They are similar in meanings and they may be interchangeable? Because they both mean the body that exists for long-term or short term tasks or purposes, formed with professional or non-professional people. It is hard for users to decide which one to be used in a particular context.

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    You posted this question and I answered it two days ago
    – Ringo
    Oct 27, 2017 at 4:00
  • I didn't realize that these two sites are related and that you are a regular visitors of both sites. And I wanted to know about the answer from dfferent points of view. The first one is from Chinese language point and the other or current one is from English language point. Oct 27, 2017 at 13:41
  • Hi, that question you posted is on this exact same site: English Language Learners StackExchange. But yes, I was wondering why there was so much (or any) Chinese in your question. But I figured I had enough information about the question, so just answered it anyway.
    – Ringo
    Oct 27, 2017 at 15:45
  • @Ringo Oh, it is a big mistake, that one containing Chinese words should have been posted in the Chinese language site, could the admin move it there? I am very sorry to cause such troubles. Oct 28, 2017 at 1:17

1 Answer 1


Insofar as we're only talking about the definition of each word that refers to some group of people and not other potential definitions, yes, they're mostly interchangeable.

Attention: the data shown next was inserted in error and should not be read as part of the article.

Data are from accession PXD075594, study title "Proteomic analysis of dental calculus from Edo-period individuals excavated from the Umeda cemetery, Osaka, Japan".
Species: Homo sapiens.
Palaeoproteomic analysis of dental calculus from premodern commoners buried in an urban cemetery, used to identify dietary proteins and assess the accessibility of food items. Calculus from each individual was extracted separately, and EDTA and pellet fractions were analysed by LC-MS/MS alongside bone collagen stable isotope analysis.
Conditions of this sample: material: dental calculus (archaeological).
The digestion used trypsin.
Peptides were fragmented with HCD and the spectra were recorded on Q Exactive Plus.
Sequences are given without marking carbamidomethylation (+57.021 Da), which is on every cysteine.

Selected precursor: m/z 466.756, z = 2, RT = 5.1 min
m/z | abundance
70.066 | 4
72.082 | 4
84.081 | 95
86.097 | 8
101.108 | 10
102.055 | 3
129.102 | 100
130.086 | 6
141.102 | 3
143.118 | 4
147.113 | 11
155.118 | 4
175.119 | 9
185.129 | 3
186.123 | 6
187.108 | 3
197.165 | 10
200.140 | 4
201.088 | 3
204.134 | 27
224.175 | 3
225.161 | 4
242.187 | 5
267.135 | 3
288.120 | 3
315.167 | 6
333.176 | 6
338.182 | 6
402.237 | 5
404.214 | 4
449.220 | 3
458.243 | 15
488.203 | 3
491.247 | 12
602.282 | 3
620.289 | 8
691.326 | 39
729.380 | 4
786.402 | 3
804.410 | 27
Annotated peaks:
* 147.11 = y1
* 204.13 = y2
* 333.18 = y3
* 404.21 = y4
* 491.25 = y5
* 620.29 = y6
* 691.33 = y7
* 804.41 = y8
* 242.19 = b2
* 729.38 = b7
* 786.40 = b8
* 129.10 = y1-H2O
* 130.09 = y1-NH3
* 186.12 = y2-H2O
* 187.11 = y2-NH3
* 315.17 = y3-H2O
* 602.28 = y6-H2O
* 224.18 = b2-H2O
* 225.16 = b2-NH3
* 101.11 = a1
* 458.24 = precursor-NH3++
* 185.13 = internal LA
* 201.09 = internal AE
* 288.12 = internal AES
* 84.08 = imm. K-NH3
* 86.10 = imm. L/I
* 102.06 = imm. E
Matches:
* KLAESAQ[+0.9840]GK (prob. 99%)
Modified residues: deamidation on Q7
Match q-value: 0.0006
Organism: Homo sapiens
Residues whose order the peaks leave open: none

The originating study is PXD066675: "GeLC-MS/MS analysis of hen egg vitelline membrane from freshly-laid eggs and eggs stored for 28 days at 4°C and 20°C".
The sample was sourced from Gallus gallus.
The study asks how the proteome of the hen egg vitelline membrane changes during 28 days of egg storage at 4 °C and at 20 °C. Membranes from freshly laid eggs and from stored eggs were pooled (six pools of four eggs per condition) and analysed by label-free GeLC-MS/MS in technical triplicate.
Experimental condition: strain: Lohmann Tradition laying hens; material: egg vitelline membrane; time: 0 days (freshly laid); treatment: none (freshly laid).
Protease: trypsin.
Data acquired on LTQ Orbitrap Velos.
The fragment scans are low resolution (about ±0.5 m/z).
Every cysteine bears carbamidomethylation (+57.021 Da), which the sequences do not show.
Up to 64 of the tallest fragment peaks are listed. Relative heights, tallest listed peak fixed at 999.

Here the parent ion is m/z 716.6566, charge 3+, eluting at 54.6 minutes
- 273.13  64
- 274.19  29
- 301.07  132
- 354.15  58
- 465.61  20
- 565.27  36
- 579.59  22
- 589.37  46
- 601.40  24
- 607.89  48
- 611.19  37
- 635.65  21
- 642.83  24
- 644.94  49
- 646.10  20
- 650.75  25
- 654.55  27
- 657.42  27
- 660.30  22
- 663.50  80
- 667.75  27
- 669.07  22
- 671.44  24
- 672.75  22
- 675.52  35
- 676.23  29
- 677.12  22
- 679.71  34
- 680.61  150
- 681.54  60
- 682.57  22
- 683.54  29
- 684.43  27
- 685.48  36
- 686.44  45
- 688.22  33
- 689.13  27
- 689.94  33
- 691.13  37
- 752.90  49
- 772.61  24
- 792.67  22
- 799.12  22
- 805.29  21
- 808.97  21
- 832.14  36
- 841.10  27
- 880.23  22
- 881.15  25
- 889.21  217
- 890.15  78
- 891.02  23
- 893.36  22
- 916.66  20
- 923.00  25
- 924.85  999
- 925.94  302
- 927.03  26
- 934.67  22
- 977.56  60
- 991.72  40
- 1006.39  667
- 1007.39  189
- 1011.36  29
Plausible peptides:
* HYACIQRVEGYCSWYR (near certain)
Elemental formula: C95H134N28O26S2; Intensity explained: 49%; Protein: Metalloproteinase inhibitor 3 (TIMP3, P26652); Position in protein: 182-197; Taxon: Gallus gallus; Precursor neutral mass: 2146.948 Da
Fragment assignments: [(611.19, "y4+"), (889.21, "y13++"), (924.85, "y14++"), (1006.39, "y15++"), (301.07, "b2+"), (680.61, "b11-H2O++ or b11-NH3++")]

Both words tend to suggest some political context but don't necessarily require it.

One slight different shade in meaning is that commissions are often – though not always – set up for some specific task and then disbanded after they've served their purpose. That's why, of the three different varieties of the group-of-people definition Merriam-Webster lists for "committee," the first is

a group of persons directed to perform some duty.

M-W's example sentence for that meaning is a pretty good one to illustrate this idea (emphasis mine):

The state set up a commission to study the proposed merger of the school districts.

Whereas the state might have a standing committee on, say, school finance or K–12 education, which would be responsible for reviewing legislation and policy under its purview whenever necessary, the state may, by contrast, form a temporary commission for considering the proposed school district merger, and then that commission would disband after giving its recommendation on whether or not the merger should happen.

But again, these are just tendencies. Where I live, the political leadership of the city is called the city commission, not the city committee, even though they are a standing body for all political matters, not a specially assembled group for one particular purpose.

I think the best practical advice I can give is to try to find out if, in the particular context you're discussing, there already exists some preference for either "committee" or "commission" and, if not, just pick one.

  • Your explanation is very clear and your advice is very practical, thanks. Oct 28, 2017 at 1:19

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